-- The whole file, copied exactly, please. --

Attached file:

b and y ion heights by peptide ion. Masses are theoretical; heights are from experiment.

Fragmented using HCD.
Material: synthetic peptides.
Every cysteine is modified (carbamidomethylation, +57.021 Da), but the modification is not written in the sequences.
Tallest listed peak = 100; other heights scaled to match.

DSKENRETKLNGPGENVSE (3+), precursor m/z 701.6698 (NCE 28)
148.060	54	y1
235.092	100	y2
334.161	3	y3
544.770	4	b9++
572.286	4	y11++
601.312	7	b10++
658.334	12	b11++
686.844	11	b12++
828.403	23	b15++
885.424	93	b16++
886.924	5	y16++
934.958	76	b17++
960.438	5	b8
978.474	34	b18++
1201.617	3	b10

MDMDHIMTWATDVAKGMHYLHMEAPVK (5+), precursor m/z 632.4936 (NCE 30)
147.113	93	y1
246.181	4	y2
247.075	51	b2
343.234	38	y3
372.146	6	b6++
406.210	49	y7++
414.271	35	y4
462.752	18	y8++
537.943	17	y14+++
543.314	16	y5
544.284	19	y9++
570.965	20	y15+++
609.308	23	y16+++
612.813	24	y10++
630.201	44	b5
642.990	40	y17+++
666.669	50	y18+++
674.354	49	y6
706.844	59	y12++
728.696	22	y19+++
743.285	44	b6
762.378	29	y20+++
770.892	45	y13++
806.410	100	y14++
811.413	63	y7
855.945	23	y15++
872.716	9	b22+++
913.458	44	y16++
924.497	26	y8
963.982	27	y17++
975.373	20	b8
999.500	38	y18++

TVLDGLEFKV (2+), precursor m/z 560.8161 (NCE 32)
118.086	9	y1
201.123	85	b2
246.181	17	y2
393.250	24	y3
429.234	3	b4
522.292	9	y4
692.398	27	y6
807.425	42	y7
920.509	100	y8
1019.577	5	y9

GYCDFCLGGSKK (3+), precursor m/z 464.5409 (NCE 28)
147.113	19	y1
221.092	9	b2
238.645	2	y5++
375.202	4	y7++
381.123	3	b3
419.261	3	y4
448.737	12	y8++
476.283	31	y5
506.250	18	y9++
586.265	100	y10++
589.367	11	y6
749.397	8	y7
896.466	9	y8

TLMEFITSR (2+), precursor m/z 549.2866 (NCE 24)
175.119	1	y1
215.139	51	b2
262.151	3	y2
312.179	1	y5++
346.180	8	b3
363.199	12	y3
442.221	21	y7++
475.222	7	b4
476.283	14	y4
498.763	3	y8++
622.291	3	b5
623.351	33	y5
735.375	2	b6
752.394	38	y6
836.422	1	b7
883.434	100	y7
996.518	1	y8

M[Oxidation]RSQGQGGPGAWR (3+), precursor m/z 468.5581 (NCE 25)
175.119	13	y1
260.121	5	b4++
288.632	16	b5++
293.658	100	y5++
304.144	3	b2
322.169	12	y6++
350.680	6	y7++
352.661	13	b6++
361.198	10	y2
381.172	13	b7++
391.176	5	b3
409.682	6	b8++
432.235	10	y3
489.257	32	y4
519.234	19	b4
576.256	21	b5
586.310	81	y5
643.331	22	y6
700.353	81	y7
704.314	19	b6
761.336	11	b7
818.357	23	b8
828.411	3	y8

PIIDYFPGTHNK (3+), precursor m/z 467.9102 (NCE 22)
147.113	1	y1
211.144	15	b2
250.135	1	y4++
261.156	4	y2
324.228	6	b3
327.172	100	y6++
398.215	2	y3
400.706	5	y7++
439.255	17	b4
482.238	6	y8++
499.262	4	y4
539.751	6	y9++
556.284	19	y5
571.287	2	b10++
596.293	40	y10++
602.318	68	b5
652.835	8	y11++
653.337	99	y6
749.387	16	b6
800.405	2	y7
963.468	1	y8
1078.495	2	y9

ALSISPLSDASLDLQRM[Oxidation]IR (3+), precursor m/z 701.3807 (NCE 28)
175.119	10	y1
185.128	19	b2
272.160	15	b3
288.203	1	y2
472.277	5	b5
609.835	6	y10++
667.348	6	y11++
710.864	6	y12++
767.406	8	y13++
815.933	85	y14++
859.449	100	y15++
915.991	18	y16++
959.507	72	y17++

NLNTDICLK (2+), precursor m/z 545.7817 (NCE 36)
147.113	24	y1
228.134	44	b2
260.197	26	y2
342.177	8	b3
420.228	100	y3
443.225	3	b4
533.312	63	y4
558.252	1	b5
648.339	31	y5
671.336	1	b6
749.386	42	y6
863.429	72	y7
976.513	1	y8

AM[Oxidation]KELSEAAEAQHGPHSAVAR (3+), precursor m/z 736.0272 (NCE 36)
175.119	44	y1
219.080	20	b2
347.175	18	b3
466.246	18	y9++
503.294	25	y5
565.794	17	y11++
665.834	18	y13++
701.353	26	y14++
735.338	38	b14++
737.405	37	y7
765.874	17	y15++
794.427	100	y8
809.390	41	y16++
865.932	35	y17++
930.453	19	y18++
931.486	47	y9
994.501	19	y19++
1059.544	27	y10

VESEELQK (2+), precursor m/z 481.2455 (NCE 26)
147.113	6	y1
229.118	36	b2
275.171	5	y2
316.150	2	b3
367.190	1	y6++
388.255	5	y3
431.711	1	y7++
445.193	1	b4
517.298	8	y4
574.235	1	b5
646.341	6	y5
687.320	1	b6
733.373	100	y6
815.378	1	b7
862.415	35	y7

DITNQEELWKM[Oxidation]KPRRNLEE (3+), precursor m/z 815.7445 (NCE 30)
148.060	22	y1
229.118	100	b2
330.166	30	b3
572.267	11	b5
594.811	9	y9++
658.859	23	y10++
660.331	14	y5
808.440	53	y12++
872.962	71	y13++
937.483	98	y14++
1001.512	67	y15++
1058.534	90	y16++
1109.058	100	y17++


b and y ion heights by peptide ion. Masses are theoretical; heights are from experiment.

Fragmented using HCD.
Material: synthetic peptides.
Every cysteine is modified (carbamidomethylation, +57.021 Da), but the modification is not written in the sequences.
Tallest listed peak = 100; other heights scaled to match.

DSKENRETKLNGPGENVSE (3+), precursor m/z 701.6698 (NCE 28)
148.060	54	y1
235.092	100	y2
334.161	3	y3
544.770	4	b9++
572.286	4	y11++
601.312	7	b10++
658.334	12	b11++
686.844	11	b12++
828.403	23	b15++
885.424	93	b16++
886.924	5	y16++
934.958	76	b17++
960.438	5	b8
978.474	34	b18++
1201.617	3	b10

MDMDHIMTWATDVAKGMHYLHMEAPVK (5+), precursor m/z 632.4936 (NCE 30)
147.113	93	y1
246.181	4	y2
247.075	51	b2
343.234	38	y3
372.146	6	b6++
406.210	49	y7++
414.271	35	y4
462.752	18	y8++
537.943	17	y14+++
543.314	16	y5
544.284	19	y9++
570.965	20	y15+++
609.308	23	y16+++
612.813	24	y10++
630.201	44	b5
642.990	40	y17+++
666.669	50	y18+++
674.354	49	y6
706.844	59	y12++
728.696	22	y19+++
743.285	44	b6
762.378	29	y20+++
770.892	45	y13++
806.410	100	y14++
811.413	63	y7
855.945	23	y15++
872.716	9	b22+++
913.458	44	y16++
924.497	26	y8
963.982	27	y17++
975.373	20	b8
999.500	38	y18++

TVLDGLEFKV (2+), precursor m/z 560.8161 (NCE 32)
118.086	9	y1
201.123	85	b2
246.181	17	y2
393.250	24	y3
429.234	3	b4
522.292	9	y4
692.398	27	y6
807.425	42	y7
920.509	100	y8
1019.577	5	y9

GYCDFCLGGSKK (3+), precursor m/z 464.5409 (NCE 28)
147.113	19	y1
221.092	9	b2
238.645	2	y5++
375.202	4	y7++
381.123	3	b3
419.261	3	y4
448.737	12	y8++
476.283	31	y5
506.250	18	y9++
586.265	100	y10++
589.367	11	y6
749.397	8	y7
896.466	9	y8

TLMEFITSR (2+), precursor m/z 549.2866 (NCE 24)
175.119	1	y1
215.139	51	b2
262.151	3	y2
312.179	1	y5++
346.180	8	b3
363.199	12	y3
442.221	21	y7++
475.222	7	b4
476.283	14	y4
498.763	3	y8++
622.291	3	b5
623.351	33	y5
735.375	2	b6
752.394	38	y6
836.422	1	b7
883.434	100	y7
996.518	1	y8

M[Oxidation]RSQGQGGPGAWR (3+), precursor m/z 468.5581 (NCE 25)
175.119	13	y1
260.121	5	b4++
288.632	16	b5++
293.658	100	y5++
304.144	3	b2
322.169	12	y6++
350.680	6	y7++
352.661	13	b6++
361.198	10	y2
381.172	13	b7++
391.176	5	b3
409.682	6	b8++
432.235	10	y3
489.257	32	y4
519.234	19	b4
576.256	21	b5
586.310	81	y5
643.331	22	y6
700.353	81	y7
704.314	19	b6
761.336	11	b7
818.357	23	b8
828.411	3	y8

PIIDYFPGTHNK (3+), precursor m/z 467.9102 (NCE 22)
147.113	1	y1
211.144	15	b2
250.135	1	y4++
261.156	4	y2
324.228	6	b3
327.172	100	y6++
398.215	2	y3
400.706	5	y7++
439.255	17	b4
482.238	6	y8++
499.262	4	y4
539.751	6	y9++
556.284	19	y5
571.287	2	b10++
596.293	40	y10++
602.318	68	b5
652.835	8	y11++
653.337	99	y6
749.387	16	b6
800.405	2	y7
963.468	1	y8
1078.495	2	y9

ALSISPLSDASLDLQRM[Oxidation]IR (3+), precursor m/z 701.3807 (NCE 28)
175.119	10	y1
185.128	19	b2
272.160	15	b3
288.203	1	y2
472.277	5	b5
609.835	6	y10++
667.348	6	y11++
710.864	6	y12++
767.406	8	y13++
815.933	85	y14++
859.449	100	y15++
915.991	18	y16++
959.507	72	y17++

NLNTDICLK (2+), precursor m/z 545.7817 (NCE 36)
147.113	24	y1
228.134	44	b2
260.197	26	y2
342.177	8	b3
420.228	100	y3
443.225	3	b4
533.312	63	y4
558.252	1	b5
648.339	31	y5
671.336	1	b6
749.386	42	y6
863.429	72	y7
976.513	1	y8

AM[Oxidation]KELSEAAEAQHGPHSAVAR (3+), precursor m/z 736.0272 (NCE 36)
175.119	44	y1
219.080	20	b2
347.175	18	b3
466.246	18	y9++
503.294	25	y5
565.794	17	y11++
665.834	18	y13++
701.353	26	y14++
735.338	38	b14++
737.405	37	y7
765.874	17	y15++
794.427	100	y8
809.390	41	y16++
865.932	35	y17++
930.453	19	y18++
931.486	47	y9
994.501	19	y19++
1059.544	27	y10

VESEELQK (2+), precursor m/z 481.2455 (NCE 26)
147.113	6	y1
229.118	36	b2
275.171	5	y2
316.150	2	b3
367.190	1	y6++
388.255	5	y3
431.711	1	y7++
445.193	1	b4
517.298	8	y4
574.235	1	b5
646.341	6	y5
687.320	1	b6
733.373	100	y6
815.378	1	b7
862.415	35	y7

DITNQEELWKM[Oxidation]KPRRNLEE (3+), precursor m/z 815.7445 (NCE 30)
148.060	22	y1
229.118	100	b2
330.166	30	b3
572.267	11	b5
594.811	9	y9++
658.859	23	y10++
660.331	14	y5
808.440	53	y12++
872.962	71	y13++
937.483	98	y14++
1001.512	67	y15++
1058.534	90	y16++
1109.058	100	y17++